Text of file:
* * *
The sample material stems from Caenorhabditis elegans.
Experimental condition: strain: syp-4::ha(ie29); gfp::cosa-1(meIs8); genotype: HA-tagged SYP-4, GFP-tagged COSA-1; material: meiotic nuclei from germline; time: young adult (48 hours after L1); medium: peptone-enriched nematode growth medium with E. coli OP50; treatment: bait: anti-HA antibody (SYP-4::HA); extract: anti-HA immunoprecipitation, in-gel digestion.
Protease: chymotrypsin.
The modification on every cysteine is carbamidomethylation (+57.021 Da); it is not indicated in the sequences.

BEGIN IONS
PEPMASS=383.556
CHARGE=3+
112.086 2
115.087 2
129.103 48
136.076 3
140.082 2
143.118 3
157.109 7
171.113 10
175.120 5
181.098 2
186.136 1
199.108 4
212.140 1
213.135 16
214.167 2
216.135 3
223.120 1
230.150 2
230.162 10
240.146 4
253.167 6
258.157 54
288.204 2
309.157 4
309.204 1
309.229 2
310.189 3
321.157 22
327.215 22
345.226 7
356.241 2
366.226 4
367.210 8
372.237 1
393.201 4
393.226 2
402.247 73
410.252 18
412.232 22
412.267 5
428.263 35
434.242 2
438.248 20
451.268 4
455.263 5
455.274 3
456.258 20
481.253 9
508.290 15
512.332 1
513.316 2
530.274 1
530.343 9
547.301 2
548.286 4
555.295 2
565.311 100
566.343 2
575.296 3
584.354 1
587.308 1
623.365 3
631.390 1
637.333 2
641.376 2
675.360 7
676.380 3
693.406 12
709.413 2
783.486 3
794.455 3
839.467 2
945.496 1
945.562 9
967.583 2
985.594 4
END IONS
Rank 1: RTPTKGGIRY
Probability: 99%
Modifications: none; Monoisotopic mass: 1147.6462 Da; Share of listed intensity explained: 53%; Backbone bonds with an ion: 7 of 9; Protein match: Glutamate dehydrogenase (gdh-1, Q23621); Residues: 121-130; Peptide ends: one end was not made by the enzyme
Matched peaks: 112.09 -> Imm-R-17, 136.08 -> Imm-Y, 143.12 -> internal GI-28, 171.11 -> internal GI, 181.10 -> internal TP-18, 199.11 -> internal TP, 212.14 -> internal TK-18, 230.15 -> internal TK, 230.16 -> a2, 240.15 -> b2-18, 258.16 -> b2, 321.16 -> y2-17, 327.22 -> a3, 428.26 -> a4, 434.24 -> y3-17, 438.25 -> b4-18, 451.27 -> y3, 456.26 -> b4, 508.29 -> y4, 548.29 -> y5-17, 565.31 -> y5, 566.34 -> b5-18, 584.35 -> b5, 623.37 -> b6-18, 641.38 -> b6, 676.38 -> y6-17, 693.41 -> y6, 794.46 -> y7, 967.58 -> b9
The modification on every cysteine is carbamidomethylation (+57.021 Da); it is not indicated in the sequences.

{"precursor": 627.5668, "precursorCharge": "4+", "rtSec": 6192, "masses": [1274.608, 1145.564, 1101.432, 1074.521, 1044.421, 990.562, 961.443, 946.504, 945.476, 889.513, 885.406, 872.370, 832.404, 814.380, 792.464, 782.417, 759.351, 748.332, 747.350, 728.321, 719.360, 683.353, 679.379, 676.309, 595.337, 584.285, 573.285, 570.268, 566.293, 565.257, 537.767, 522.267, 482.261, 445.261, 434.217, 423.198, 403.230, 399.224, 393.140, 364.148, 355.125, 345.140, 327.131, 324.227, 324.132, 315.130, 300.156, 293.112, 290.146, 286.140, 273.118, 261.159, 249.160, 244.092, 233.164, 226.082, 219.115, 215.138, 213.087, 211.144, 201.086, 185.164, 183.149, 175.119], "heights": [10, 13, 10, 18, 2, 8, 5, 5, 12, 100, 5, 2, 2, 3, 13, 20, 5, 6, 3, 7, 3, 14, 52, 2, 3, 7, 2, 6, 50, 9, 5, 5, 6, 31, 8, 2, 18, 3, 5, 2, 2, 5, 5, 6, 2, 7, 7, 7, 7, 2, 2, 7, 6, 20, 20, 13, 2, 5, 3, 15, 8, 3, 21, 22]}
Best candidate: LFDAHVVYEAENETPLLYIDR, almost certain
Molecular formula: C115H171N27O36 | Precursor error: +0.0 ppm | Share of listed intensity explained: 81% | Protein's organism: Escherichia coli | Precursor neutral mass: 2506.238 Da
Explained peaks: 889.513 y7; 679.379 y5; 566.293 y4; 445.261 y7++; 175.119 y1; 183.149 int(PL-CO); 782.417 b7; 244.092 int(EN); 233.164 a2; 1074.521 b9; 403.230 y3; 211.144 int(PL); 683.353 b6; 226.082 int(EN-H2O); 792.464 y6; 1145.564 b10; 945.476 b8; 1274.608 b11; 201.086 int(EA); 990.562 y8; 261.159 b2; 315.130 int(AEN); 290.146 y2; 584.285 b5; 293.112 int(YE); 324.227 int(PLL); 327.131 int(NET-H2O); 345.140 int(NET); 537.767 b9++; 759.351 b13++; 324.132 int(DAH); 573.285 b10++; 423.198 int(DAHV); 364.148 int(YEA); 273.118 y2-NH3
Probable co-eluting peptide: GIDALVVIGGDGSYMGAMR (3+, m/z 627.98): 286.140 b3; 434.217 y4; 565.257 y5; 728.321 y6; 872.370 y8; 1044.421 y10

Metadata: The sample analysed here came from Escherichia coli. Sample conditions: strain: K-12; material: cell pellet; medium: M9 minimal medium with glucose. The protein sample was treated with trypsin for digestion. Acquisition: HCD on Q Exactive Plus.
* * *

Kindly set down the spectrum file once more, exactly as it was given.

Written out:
The sample material stems from Caenorhabditis elegans.
Experimental condition: strain: syp-4::ha(ie29); gfp::cosa-1(meIs8); genotype: HA-tagged SYP-4, GFP-tagged COSA-1; material: meiotic nuclei from germline; time: young adult (48 hours after L1); medium: peptone-enriched nematode growth medium with E. coli OP50; treatment: bait: anti-HA antibody (SYP-4::HA); extract: anti-HA immunoprecipitation, in-gel digestion.
Protease: chymotrypsin.
The modification on every cysteine is carbamidomethylation (+57.021 Da); it is not indicated in the sequences.

BEGIN IONS
PEPMASS=383.556
CHARGE=3+
112.086 2
115.087 2
129.103 48
136.076 3
140.082 2
143.118 3
157.109 7
171.113 10
175.120 5
181.098 2
186.136 1
199.108 4
212.140 1
213.135 16
214.167 2
216.135 3
223.120 1
230.150 2
230.162 10
240.146 4
253.167 6
258.157 54
288.204 2
309.157 4
309.204 1
309.229 2
310.189 3
321.157 22
327.215 22
345.226 7
356.241 2
366.226 4
367.210 8
372.237 1
393.201 4
393.226 2
402.247 73
410.252 18
412.232 22
412.267 5
428.263 35
434.242 2
438.248 20
451.268 4
455.263 5
455.274 3
456.258 20
481.253 9
508.290 15
512.332 1
513.316 2
530.274 1
530.343 9
547.301 2
548.286 4
555.295 2
565.311 100
566.343 2
575.296 3
584.354 1
587.308 1
623.365 3
631.390 1
637.333 2
641.376 2
675.360 7
676.380 3
693.406 12
709.413 2
783.486 3
794.455 3
839.467 2
945.496 1
945.562 9
967.583 2
985.594 4
END IONS
Rank 1: RTPTKGGIRY
Probability: 99%
Modifications: none; Monoisotopic mass: 1147.6462 Da; Share of listed intensity explained: 53%; Backbone bonds with an ion: 7 of 9; Protein match: Glutamate dehydrogenase (gdh-1, Q23621); Residues: 121-130; Peptide ends: one end was not made by the enzyme
Matched peaks: 112.09 -> Imm-R-17, 136.08 -> Imm-Y, 143.12 -> internal GI-28, 171.11 -> internal GI, 181.10 -> internal TP-18, 199.11 -> internal TP, 212.14 -> internal TK-18, 230.15 -> internal TK, 230.16 -> a2, 240.15 -> b2-18, 258.16 -> b2, 321.16 -> y2-17, 327.22 -> a3, 428.26 -> a4, 434.24 -> y3-17, 438.25 -> b4-18, 451.27 -> y3, 456.26 -> b4, 508.29 -> y4, 548.29 -> y5-17, 565.31 -> y5, 566.34 -> b5-18, 584.35 -> b5, 623.37 -> b6-18, 641.38 -> b6, 676.38 -> y6-17, 693.41 -> y6, 794.46 -> y7, 967.58 -> b9
The modification on every cysteine is carbamidomethylation (+57.021 Da); it is not indicated in the sequences.

{"precursor": 627.5668, "precursorCharge": "4+", "rtSec": 6192, "masses": [1274.608, 1145.564, 1101.432, 1074.521, 1044.421, 990.562, 961.443, 946.504, 945.476, 889.513, 885.406, 872.370, 832.404, 814.380, 792.464, 782.417, 759.351, 748.332, 747.350, 728.321, 719.360, 683.353, 679.379, 676.309, 595.337, 584.285, 573.285, 570.268, 566.293, 565.257, 537.767, 522.267, 482.261, 445.261, 434.217, 423.198, 403.230, 399.224, 393.140, 364.148, 355.125, 345.140, 327.131, 324.227, 324.132, 315.130, 300.156, 293.112, 290.146, 286.140, 273.118, 261.159, 249.160, 244.092, 233.164, 226.082, 219.115, 215.138, 213.087, 211.144, 201.086, 185.164, 183.149, 175.119], "heights": [10, 13, 10, 18, 2, 8, 5, 5, 12, 100, 5, 2, 2, 3, 13, 20, 5, 6, 3, 7, 3, 14, 52, 2, 3, 7, 2, 6, 50, 9, 5, 5, 6, 31, 8, 2, 18, 3, 5, 2, 2, 5, 5, 6, 2, 7, 7, 7, 7, 2, 2, 7, 6, 20, 20, 13, 2, 5, 3, 15, 8, 3, 21, 22]}
Best candidate: LFDAHVVYEAENETPLLYIDR, almost certain
Molecular formula: C115H171N27O36 | Precursor error: +0.0 ppm | Share of listed intensity explained: 81% | Protein's organism: Escherichia coli | Precursor neutral mass: 2506.238 Da
Explained peaks: 889.513 y7; 679.379 y5; 566.293 y4; 445.261 y7++; 175.119 y1; 183.149 int(PL-CO); 782.417 b7; 244.092 int(EN); 233.164 a2; 1074.521 b9; 403.230 y3; 211.144 int(PL); 683.353 b6; 226.082 int(EN-H2O); 792.464 y6; 1145.564 b10; 945.476 b8; 1274.608 b11; 201.086 int(EA); 990.562 y8; 261.159 b2; 315.130 int(AEN); 290.146 y2; 584.285 b5; 293.112 int(YE); 324.227 int(PLL); 327.131 int(NET-H2O); 345.140 int(NET); 537.767 b9++; 759.351 b13++; 324.132 int(DAH); 573.285 b10++; 423.198 int(DAHV); 364.148 int(YEA); 273.118 y2-NH3
Probable co-eluting peptide: GIDALVVIGGDGSYMGAMR (3+, m/z 627.98): 286.140 b3; 434.217 y4; 565.257 y5; 728.321 y6; 872.370 y8; 1044.421 y10

Metadata: The sample analysed here came from Escherichia coli. Sample conditions: strain: K-12; material: cell pellet; medium: M9 minimal medium with glucose. The protein sample was treated with trypsin for digestion. Acquisition: HCD on Q Exactive Plus.